Tuesday, 5 March 2013


by Suzanne Collins
Scholastic. (Ages 12 and up). £7.99. Rating: 5 Stars

The Hunger Games Trilogy Book 1
464 pp.
ISBN 9781407132082

The Hunger Games Trilogy Book 2
480 pp.
ISBN 9781407132099

The Hunger Games Trilogy Book 3
464 pp.
ISBN 9781407132105

     I got this series as my tenth birthday present. I think this is a very good series and I really like the parts when she is actually in the arena where they have the Hunger Games in both book one and two. Even though it was a brilliant book I could say that Suzanne Collins should take out the boring parts, like when Katniss is in the cave with Peeta, because those parts are not really needed as part of the story. I can understand that to make the book more real you would have to have some grieving and death but I think that the author has gone a bit too far because it is not fun for the reader to be crying for most of each book in the series.
     The first book is about a girl called Katniss who volunteered to be in the Hunger Games instead of her twelve year old sister Primrose. The Hunger Games is something that happens on TV every year. It is where a boy and girl from each District, ages twelve to eighteen, are chosen to be put in varying Habitats and are forced to kill each other. The winner is the last person alive. Normally tributes (the children who are chosen to fight to the death) from District Two won, but this time Katniss and Peeta won. (You will have to find out how two tributes won from the book.) Even though one would think Katniss should have been happy about winning she was far from it, because while she was in the arena she made friends with a girl called Rue who was killed.
     At the beginning of the second book Katniss and Peeta thought that they and their families were safe from the Hunger Games and could live peacefully for the rest of their lives. However their hopes were soon shattered when President Snow proclaimed that that year the Hunger Games would include all the winners of the Hunger Games from the years before. In this Hunger Games the arena was a jungle shaped like a clock. It was similar to a clock because at each hour, always in the same place, something different happened. This time the Hunger Games was different because Katniss did not have to win. When there were still about six people left, Katniss and a few of the others were illegally taken to the secret District Thirteen. This surprised them because District Thirteen had supposedly been bombed away.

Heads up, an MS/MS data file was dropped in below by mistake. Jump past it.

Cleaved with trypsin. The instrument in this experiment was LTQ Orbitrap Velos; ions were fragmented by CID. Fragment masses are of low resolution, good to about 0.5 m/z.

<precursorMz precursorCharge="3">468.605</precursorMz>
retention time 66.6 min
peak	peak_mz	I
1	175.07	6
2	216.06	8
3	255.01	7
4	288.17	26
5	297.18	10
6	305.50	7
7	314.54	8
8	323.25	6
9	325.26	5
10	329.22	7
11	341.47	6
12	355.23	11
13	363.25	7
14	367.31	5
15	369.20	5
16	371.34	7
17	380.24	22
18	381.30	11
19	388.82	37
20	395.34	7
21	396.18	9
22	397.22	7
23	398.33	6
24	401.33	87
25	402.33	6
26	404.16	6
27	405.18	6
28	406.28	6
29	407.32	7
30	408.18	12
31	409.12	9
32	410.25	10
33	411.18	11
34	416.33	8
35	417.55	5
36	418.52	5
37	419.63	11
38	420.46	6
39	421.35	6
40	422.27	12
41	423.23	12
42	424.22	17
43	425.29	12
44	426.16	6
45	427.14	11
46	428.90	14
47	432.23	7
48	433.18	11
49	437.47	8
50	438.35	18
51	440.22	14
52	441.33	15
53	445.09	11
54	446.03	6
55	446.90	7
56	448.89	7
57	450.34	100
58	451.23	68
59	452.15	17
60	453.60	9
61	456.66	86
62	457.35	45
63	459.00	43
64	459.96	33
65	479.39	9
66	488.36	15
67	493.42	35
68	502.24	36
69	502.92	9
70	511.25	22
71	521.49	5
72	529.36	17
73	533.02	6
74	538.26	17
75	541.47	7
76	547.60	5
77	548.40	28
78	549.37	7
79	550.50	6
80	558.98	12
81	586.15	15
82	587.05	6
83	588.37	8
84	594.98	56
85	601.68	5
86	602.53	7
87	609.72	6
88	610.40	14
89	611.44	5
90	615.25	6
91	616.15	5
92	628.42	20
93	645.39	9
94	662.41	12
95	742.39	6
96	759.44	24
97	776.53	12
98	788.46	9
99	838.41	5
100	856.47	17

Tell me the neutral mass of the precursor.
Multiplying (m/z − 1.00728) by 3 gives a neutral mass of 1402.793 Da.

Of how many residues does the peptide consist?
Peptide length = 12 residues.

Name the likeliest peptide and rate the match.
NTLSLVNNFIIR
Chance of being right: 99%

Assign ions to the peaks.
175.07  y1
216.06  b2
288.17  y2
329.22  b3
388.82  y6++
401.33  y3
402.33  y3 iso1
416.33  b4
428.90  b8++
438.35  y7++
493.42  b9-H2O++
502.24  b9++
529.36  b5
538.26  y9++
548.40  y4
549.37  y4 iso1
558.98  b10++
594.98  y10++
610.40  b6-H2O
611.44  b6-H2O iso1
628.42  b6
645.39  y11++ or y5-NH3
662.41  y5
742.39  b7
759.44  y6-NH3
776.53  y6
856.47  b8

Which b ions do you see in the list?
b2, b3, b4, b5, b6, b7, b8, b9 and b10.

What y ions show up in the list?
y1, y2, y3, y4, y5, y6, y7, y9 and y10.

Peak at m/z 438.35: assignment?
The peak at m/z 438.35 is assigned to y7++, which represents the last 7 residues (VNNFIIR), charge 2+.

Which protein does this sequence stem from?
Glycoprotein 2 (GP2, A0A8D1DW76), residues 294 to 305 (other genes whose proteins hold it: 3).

At the beginning of the third book Katniss was so angry that she had not been let into the plans of rebellion and was still supposed to agree to be their Mockingjay ( the symbol of rebellion) that she kind of went crazy. Her anger got even worse when she was informed that she would not join in the fighting and when she saw how President Snow had brain washed Peeta on TV . Eventually her and Johanna (another winner who was in the last hunger games and got taken away towards the end) were allowed to do the training with children younger than themselves and if Katniss and Johanna were good enough (which they were) they would be allowed to fight. I think this was the saddest book because towards the end, while they are fighting, Primrose is burnt up by fire balls. Moreover it was doubly sad because her own side had made and fired the fireballs.
     I think ages ten and up should read this book because before that one would think it was boring. This book definitely deserves five out of five stars.

Monday, 4 March 2013


Ruby Redfort Book 1
by Lauren Child
432 pp. HarperCollins. £6.99. (Ages 9 and up)


Rating: 5 Stars

     This book is especially interesting because it is all about codes, and Ruby Redfort (the main character) even makes up her own code which I am still trying to figure out! Really, besides this book being brilliant to read it is also really fun to stop reading for a bit, try to solve the code, then go back to reading and find out if you were right. I personally want to become a secret agent or spy when I grow up and wish that I had the chance to practice some of the amazing things Ruby Redfort does.
     This book is about a very smart girl called Ruby Redfort who was asked by a secret agency to become their secret code cracker. She had to find out a secret that their old code cracker Lopez found out just before she died. At first Ruby had trouble with the code and didn't attempt to become an action agent. However when she found a pencil of Lopez's she started to crack the code but to decode the rest she would have to become an action agent so from there first things went well but then things started to go wrong.
     I think all children would love this book because it shows how normally adults never listen to children even when what their saying is really important, and how normally something really bad happens then. This book definitely deserves five out of five stars.

Sunday, 3 March 2013


By Georgie Adams

Illustrated by Anna C. Leplar
64 pp. Orion. £4.99. (Ages 4 and up)


Rating: 5 Stars

The book is called Noahs Ark I like it because Noah listens to God. I will tell you about the story. Things have gone very wrong in the world he said to Noah

I’m going to send the biggest flood ever. I will keep you family safe. When the flood is over I’ll start.

I will tell you more about the story. so Noah got a girl and a boy firm each animals so he put the animals in the Ark.

5 out of 5 stars.